What about Don and Lane Pryce in The Good News (season 4, episode 3.) Lane is in the doghouse with his wife so Don takes him out for a nice dinner, they all get very drunk, act rather Ho Yay-ish to each other..their behaviour is even lampshaded by a comedian who sees them sitting together in the crowd like a couple, and makes jokes about how they are a cute couple. Cue Lane yelling out "We're not homosexuals, we're divorced!" Funnily enough Don and Lane aren't particularly upset by the suggestion.
Which makes "Commisions and Fees" (Season 5, episode 12), where Don demand's Lane's resignation for embezzling from the company, followed by Lane committing suicide, all the more depressing.
Joey receives some compliments from Harry Crane and immediately tells his buddies that he's being hit on by an old queen. This is more likely a manifestation of Joey's tremendous narcissism than a sign of any conscious attraction on Harry's part. (Subconscious could be another matter...)
Hot Dad / Hot Mom: Several of the characters could more or less fall under these categories.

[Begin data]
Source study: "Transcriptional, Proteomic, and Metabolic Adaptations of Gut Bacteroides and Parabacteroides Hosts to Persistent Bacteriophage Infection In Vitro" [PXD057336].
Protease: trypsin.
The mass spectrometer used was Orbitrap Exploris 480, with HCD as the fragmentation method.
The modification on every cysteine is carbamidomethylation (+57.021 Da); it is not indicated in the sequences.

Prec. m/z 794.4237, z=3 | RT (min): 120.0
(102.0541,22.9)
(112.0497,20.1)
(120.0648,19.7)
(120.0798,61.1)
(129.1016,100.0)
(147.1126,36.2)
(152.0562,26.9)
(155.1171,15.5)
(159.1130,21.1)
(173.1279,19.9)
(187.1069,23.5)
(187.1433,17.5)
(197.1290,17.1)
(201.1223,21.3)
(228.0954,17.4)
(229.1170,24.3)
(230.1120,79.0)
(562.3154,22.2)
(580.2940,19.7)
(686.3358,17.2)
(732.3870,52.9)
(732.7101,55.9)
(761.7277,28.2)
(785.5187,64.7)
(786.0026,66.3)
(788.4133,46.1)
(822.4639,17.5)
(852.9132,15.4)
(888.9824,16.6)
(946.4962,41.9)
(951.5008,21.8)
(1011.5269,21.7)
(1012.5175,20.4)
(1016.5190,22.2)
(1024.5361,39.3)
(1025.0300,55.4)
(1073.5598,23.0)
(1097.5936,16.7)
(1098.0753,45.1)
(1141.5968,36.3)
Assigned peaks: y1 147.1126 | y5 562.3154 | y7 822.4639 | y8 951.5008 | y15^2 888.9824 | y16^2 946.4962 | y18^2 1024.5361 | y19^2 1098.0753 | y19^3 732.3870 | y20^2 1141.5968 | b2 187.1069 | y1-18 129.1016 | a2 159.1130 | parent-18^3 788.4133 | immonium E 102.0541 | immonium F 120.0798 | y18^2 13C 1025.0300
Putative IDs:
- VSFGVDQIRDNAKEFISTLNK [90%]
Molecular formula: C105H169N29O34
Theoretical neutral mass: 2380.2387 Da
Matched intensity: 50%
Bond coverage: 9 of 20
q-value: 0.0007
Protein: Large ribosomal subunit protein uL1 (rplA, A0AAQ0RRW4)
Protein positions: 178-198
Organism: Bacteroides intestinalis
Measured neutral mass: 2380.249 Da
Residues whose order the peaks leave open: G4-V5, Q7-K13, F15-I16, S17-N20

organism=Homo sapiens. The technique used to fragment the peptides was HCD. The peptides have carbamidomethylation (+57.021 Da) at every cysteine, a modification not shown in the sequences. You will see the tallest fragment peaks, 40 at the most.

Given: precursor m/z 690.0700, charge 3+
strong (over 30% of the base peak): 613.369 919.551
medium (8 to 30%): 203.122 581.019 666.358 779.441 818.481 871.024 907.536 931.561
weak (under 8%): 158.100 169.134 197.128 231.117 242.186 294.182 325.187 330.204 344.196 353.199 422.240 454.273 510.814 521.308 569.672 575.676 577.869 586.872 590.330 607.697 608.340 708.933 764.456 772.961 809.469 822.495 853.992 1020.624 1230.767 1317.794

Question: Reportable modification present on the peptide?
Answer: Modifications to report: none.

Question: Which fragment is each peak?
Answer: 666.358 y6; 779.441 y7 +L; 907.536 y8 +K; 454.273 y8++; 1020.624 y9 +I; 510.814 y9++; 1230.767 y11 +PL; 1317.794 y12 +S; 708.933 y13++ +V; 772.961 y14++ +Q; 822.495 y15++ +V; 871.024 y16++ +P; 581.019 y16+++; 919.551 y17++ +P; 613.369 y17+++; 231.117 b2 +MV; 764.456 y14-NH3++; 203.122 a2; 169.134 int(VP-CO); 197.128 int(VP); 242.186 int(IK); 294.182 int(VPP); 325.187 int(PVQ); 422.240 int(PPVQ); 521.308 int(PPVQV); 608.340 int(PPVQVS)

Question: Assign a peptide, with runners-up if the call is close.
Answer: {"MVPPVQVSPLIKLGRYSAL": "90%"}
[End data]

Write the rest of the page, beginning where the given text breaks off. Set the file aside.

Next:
Jerkass Woobie: Don. Both sides of the trope expand as the series goes on.
Pete, due to his collapsing marriage to Trudy and the death of his mother.
Les Yay: Joyce, the photo editor from LIFE magazine, seems to have a thing for Peggy and takes her to a beatnik party in the Village.
She also seems to have a thing for Megan, one of the SCDP secretaries, as she lightly hits on her and brings her friends up to the office to see what she looks like. Peggy even tries to get Megan to come along to lunch with them.
Magnificent Bastard: Don Draper is the best of them. Duck and Pete both try and fail. Peggy is rapidly becoming one. Bert Cooper is one when the situation calls for it. Roger has his moments but his propensity for killer one-liners far outshines his actual cunning.
Mary Sue: There is some feeling among some of the fandom that there are a few too many "Peggy is awesome" moments without her having the counterbalancing failures and torments that afflict others, such as Joan, Don, and Sal. (Her pregnancy storyline being a notable exception.) This could partly be attributed to the fact that Peggy is simply not as morally corrupt as most of the cast, rather than being especially great on her own. It is really is that cynical of a show.